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Lunch at The Four Seasons with: Mary Callahan Erdoes

Published by The New York Sun on 2006-01-09

It's entirely imaginable that Mary Callahan Erdoes recited Euler's Formula, Fermat's Theorem and Li Shan-Lan's Chinese Hypothesis, not to mention Einstein's Equation, before she uttered a declarative sentence.

"I've always been good at math," the CEO of JPMorgan Private Bank, said, alluding to the formulae that have intrigued mathematicians for long decades.

Ms. Callahan Erdoes has never been a mathematician, but her felicity with figures helped her sparkle at high school in Chicago; during her undergraduate years at Georgetown University, where she was the only female math major in her class; and at Harvard, where she obtained her MBA, and also met her future husband.

"My parents urged me to drive myself, to work hard," Ms. Callahan Erdoes said. "My father would take me to his office on Saturdays when I was a little girl. So I suppose I absorbed certain skills early in life."

Her father, Patrick Callahan, Patrick Callahan, was a partner at the venerable investment banking firm of Lazard Freres. His strategy of exposing his young daughter to his professional life may explain why Ms. Callahan Erdoes brings her daughters Mia, 3, and Morgan 1, to her Park Avenue office every Sunday, a working day for her.

Yesterday, for example, while her venture-capitalist husband Philip Erdoes was working downtown in his SoHo office, Ms. Callahan Erdoes - her daughters in tow - was tending to business uptown. She is responsible for JPMorgan Private Bank's ultra high net-worth clients around the world.

Those clients account for more than $300 billion that Ms. Callahan Erdoes manages. Only UBS and Credit Suisse have larger private banking portfolios.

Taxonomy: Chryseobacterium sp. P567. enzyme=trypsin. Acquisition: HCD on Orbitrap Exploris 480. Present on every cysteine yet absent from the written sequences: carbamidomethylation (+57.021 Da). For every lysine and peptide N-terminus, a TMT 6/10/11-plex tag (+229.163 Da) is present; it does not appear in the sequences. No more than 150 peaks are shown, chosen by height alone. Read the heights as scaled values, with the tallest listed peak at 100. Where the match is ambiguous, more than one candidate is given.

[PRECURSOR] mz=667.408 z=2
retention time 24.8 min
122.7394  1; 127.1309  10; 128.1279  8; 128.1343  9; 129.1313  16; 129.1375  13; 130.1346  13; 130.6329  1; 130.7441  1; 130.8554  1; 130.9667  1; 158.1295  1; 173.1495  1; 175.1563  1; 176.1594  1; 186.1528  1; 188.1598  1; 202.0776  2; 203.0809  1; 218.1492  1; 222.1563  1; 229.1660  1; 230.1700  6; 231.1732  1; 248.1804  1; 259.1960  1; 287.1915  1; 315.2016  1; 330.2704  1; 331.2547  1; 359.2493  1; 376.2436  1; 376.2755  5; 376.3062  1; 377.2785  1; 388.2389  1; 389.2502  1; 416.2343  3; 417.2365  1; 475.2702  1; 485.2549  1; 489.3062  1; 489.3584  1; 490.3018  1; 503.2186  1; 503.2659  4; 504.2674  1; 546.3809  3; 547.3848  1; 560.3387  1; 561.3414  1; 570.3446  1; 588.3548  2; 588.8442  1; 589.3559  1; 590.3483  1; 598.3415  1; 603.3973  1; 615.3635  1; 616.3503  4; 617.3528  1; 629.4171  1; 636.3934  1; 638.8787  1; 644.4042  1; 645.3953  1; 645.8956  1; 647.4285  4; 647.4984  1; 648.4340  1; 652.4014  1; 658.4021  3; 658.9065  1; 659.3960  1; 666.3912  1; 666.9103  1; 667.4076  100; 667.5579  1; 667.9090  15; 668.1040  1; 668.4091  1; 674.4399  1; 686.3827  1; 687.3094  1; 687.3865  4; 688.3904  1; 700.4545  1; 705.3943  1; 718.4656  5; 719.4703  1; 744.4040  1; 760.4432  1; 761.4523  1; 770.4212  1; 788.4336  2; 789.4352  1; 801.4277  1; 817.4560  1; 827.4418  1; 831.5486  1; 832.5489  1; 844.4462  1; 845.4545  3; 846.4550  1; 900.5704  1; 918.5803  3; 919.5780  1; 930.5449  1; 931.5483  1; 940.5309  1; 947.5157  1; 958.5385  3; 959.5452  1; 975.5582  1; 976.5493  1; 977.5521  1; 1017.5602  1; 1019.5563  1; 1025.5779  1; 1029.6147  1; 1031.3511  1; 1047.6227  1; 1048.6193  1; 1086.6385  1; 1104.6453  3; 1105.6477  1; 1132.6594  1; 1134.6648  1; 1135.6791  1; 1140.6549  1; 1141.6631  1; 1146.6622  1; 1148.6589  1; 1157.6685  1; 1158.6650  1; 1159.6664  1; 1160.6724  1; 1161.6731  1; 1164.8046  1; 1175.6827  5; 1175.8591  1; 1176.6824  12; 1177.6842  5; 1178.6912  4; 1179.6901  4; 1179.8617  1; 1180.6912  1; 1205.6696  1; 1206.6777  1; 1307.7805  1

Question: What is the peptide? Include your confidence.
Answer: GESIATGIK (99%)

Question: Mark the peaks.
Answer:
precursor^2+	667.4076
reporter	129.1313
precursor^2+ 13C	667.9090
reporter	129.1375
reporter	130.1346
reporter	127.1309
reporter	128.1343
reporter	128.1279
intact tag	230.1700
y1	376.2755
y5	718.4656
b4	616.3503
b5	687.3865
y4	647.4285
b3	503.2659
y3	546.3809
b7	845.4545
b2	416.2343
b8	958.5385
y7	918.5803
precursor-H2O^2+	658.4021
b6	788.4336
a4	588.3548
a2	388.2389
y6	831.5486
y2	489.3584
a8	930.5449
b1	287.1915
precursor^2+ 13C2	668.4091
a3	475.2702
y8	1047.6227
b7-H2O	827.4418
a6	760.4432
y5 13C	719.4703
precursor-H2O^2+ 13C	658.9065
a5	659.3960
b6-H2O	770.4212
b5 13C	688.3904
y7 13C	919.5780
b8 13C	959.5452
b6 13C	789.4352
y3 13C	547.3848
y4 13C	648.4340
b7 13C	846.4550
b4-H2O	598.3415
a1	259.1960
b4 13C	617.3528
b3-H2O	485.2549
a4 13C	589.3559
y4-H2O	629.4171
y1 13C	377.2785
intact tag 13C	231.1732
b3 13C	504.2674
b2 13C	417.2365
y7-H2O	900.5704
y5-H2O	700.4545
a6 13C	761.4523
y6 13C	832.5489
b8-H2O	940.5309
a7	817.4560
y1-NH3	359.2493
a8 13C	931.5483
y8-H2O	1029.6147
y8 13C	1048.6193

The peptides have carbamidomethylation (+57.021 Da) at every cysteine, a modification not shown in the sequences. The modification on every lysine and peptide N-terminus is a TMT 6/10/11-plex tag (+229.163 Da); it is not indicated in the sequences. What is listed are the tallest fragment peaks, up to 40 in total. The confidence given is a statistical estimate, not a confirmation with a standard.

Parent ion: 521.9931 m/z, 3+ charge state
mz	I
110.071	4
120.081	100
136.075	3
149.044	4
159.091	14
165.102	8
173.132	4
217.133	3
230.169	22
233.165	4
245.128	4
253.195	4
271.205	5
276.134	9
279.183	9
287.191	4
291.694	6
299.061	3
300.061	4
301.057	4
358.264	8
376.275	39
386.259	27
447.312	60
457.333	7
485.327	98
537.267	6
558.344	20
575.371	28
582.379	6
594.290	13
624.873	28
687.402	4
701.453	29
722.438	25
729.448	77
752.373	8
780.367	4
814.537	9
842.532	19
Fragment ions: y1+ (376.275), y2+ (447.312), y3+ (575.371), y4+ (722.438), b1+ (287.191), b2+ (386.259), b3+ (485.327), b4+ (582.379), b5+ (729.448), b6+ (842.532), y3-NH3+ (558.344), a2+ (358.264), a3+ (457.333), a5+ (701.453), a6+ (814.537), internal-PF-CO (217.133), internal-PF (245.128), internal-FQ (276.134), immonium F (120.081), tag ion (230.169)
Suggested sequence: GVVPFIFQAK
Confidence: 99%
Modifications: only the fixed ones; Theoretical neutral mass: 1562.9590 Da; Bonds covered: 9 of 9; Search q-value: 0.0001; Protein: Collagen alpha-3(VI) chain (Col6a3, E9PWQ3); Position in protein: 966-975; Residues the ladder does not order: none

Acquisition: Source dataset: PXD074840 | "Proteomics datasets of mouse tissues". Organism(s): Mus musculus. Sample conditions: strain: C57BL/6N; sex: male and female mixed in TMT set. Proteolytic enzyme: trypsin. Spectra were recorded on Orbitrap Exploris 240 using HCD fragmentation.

To obtain the services of her bank, Ms. Callahan Erdoes said, clients need to have a minimum of $25 million.

"Our responsibility is to keep them wealthy - not just for their own generation but also generations to come," she said.

Ms. Callahan Erdoes operates in that rarified zone of finance where a distinction is made between the rich and the wealthy.

"I believe rich people are no different from wealthy people - and wealthy
people are no different from poor people," she said. "But the complexities and focus in their lives are very different. So in terms of wealth management, as you move up the food chain, it correspondingly becomes more complicated."

What does that mean?

"You [the wealthy client] worry less about managing to meet spending targets and more to meet giving targets," Ms. Callahan Erdoes said. "You worry less about making enough for the next generation and more about what effects it will have on the next generation.

"And because you don't worry about possible spending it all, your investment decisions can have much longer time horizons, exposing portfolios to longer-term investment opportunities such as timber, private equity, venture capital, and real estate," she said.

Private banks such as JPMorgan are vying to offer those investment opportunities for very wealthy clients - not least because more wealth is being generated now than ever before.

A Merrill Lynch/Capgemini study predicts continued good times for the wealthy around the globe in coming years, powered by rising stock markets, growth in emerging markets like China and India, and the broader economic recovery, according to published reports.